Mariner 10 was launched at Cape Canaveral on November 3, 1973, at 5:45 UTC. The launch vehicle was an Atlas-Centaur 34. Its mass was 1108.704 pounds. This mass included 176 pounds of scientific payload and 44 pounds of hydrazine fuel. The scientific payload included a television system, IR radiometer, UV airglow and occultation spectrometers, a radio science and celestial mechanics package, magnetometer, a charged particle telescope and a plasma analyzer.
The rocket engine consisted of 222-N liquid mono propellant hydrazine.
The seventh successful mission of the Mariner series cost $100 million. It gave the first close-range measurements of Venus in 1974. It also used the gravitational field of Venus to assist it in reaching Mercury, also a first.
Mariner 10 photographed about 45% of the surface of the planet Mercury in three flybys. Mercury is the closest planet to the Sun. It was the first artificial satellite to visit Mercury.
In January 1974, Mariner 10 made ultraviolet tests of the comet Kohoutek. It arrived at the planet Venus on February 2, 1974, and found that Venus had a Hadley-type atmosphere. It also found a weak magnetic field and that the ionosphere interacted with the solar wind to cause a bow shock.
Mariner 10 made the three flybys of Mercury on March 29, 1974; September 21, 1974; and March 16, 1975. It found that Mercury does not have an atmosphere, and pictures taken of the surface revealed craters similar to the Moon. The mission ended on March 24, 1975.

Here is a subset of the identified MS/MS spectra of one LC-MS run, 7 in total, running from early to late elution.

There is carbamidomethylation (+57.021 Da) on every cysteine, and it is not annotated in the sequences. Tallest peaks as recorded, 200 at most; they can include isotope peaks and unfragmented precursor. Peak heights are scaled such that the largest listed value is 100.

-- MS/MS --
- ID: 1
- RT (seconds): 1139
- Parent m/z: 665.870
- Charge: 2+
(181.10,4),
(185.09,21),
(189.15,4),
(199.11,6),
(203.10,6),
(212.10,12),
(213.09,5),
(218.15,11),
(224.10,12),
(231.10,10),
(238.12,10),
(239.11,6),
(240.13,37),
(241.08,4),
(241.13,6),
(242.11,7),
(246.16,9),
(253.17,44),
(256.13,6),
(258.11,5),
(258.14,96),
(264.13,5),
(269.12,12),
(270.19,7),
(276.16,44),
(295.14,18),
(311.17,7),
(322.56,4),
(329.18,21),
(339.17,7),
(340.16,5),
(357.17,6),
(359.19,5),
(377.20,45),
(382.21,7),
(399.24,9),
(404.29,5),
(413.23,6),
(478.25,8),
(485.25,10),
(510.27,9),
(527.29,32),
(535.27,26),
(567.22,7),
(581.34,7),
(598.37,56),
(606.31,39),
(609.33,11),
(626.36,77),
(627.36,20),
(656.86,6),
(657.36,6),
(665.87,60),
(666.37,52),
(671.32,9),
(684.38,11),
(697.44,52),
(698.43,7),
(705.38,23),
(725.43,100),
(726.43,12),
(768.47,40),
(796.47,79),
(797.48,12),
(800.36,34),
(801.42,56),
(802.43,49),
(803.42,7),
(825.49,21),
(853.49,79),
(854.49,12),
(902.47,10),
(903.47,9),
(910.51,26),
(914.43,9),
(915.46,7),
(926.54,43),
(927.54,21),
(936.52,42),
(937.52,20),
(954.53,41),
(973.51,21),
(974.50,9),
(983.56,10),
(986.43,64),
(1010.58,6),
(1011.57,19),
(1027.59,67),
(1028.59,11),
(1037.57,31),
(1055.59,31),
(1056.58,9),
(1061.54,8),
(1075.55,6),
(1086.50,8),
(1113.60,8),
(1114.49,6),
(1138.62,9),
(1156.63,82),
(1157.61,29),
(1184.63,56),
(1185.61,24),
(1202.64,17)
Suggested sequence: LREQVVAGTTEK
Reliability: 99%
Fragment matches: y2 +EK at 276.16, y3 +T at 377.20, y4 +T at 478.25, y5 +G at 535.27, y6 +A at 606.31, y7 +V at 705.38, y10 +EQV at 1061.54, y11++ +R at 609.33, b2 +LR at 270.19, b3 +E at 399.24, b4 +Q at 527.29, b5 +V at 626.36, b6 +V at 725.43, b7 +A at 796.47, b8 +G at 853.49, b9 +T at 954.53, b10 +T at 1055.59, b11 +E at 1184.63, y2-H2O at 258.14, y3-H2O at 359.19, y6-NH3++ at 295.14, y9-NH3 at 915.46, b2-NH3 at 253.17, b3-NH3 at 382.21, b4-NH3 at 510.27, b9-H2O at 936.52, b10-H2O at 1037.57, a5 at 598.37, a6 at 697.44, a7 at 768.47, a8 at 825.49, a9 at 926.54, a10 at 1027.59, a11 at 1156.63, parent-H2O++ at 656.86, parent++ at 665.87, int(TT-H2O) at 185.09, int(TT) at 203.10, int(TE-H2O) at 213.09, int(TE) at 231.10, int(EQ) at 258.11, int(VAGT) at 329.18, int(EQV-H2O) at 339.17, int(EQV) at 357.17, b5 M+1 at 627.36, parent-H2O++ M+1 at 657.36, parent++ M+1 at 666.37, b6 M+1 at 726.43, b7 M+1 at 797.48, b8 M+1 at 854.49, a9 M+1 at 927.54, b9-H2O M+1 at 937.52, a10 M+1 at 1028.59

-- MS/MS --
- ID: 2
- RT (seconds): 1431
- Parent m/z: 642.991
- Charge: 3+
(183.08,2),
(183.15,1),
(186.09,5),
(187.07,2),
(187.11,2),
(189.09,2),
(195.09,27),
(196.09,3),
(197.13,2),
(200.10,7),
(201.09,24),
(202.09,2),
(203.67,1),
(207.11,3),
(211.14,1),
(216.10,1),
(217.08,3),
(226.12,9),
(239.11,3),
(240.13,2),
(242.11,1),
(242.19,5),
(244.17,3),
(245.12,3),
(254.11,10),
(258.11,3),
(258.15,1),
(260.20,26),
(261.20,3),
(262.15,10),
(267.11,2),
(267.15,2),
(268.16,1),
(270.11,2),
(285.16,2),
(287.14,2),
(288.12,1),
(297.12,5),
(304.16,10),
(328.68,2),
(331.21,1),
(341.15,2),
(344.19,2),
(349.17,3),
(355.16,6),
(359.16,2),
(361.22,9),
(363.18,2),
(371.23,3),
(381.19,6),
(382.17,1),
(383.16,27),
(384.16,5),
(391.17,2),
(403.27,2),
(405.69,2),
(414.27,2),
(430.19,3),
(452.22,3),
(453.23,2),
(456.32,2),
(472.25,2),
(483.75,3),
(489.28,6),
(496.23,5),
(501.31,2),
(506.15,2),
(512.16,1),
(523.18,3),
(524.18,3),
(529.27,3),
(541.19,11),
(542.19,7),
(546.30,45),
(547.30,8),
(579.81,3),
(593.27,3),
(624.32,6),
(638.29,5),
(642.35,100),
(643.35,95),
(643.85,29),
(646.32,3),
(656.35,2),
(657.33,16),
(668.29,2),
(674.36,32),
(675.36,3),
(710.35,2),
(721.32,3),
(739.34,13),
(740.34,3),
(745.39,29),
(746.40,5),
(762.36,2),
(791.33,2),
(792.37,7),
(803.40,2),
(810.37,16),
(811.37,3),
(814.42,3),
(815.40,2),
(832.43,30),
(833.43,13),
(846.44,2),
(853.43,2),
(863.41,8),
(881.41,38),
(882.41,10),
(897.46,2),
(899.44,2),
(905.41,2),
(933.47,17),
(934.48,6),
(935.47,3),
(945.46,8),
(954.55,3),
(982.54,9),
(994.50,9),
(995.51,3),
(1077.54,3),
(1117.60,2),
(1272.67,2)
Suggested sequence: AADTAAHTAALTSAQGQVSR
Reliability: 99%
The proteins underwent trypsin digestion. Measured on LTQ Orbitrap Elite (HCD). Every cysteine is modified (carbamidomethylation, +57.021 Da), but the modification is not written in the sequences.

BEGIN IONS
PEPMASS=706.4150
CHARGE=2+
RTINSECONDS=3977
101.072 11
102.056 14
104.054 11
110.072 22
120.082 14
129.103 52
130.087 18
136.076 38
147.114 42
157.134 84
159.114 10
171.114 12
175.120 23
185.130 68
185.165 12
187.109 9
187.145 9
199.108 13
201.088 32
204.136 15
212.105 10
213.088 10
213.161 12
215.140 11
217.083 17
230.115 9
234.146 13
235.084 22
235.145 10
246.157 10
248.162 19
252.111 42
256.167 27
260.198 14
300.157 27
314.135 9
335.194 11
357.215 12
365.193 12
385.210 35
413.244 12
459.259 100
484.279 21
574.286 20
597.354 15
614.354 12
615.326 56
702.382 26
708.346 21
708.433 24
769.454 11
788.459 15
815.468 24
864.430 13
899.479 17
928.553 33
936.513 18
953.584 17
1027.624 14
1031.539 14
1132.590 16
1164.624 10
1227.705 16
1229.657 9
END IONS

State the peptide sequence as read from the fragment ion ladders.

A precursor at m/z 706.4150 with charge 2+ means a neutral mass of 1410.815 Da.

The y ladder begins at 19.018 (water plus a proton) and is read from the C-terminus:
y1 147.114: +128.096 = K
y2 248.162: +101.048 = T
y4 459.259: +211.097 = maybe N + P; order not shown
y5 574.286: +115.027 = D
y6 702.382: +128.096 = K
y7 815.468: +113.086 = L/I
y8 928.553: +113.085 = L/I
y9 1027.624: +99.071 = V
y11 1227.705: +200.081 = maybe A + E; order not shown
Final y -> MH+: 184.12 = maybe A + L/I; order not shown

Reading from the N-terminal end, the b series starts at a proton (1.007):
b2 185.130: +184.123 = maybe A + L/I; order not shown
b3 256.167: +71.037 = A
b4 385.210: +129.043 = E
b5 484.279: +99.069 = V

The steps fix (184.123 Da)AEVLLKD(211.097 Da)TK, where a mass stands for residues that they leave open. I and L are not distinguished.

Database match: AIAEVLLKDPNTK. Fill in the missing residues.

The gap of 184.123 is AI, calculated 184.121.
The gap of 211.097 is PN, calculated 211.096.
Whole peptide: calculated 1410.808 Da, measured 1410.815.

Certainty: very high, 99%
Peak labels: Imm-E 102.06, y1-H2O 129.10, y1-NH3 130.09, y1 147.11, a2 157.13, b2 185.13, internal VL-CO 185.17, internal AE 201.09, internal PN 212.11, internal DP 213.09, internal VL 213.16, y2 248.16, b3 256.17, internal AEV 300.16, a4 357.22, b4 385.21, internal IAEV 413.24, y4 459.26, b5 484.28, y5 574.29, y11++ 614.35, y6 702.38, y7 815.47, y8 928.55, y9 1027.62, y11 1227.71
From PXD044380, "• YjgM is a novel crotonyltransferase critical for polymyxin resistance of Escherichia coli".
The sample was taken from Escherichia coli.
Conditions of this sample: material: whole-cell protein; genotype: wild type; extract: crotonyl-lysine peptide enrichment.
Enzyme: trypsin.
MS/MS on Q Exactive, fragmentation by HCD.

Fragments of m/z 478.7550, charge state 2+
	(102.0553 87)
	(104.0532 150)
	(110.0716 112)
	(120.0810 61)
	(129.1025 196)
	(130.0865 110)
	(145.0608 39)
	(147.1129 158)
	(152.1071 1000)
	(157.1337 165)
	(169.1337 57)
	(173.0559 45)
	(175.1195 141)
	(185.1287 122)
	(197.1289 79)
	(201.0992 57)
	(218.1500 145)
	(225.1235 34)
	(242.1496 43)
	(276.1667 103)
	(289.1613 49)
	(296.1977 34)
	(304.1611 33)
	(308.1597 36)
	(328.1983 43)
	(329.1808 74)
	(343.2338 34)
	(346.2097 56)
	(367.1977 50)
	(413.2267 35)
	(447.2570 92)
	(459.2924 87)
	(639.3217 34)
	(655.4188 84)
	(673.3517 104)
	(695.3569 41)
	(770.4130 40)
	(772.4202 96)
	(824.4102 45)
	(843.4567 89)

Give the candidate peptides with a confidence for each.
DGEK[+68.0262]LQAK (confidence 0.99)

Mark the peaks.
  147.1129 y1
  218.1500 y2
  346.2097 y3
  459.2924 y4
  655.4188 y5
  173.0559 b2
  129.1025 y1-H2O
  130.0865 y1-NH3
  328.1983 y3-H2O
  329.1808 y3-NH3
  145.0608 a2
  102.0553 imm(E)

During the first flyby of Mercury, Mariner 10 came as close as 434 miles from the planet’s surface. A global magnetic field was discovered during this flyby. Several pictures were taken. The second flyby was 29,868 miles above Mercury at the closest. The altitude was much higher and the surface of Mercury had not changed much since the first flyby. The third flyby, however, was much more successful. It came the closest to Mercury of the three flybys at 203 miles above the surface of the planet.
The magnetic field discovered during the first flyby was measured on March 16, 1975. More pictures were taken of the planet’s surface. Tests continued for a few days until, on March 24, 1975, the supply of attitude-control gas ran out.
The total cost of all 10 Mariner missions was $554 million. Mariner 10 encountered several problems, including flaking paint, unscheduled computer resets, and problems with the high-gain antenna.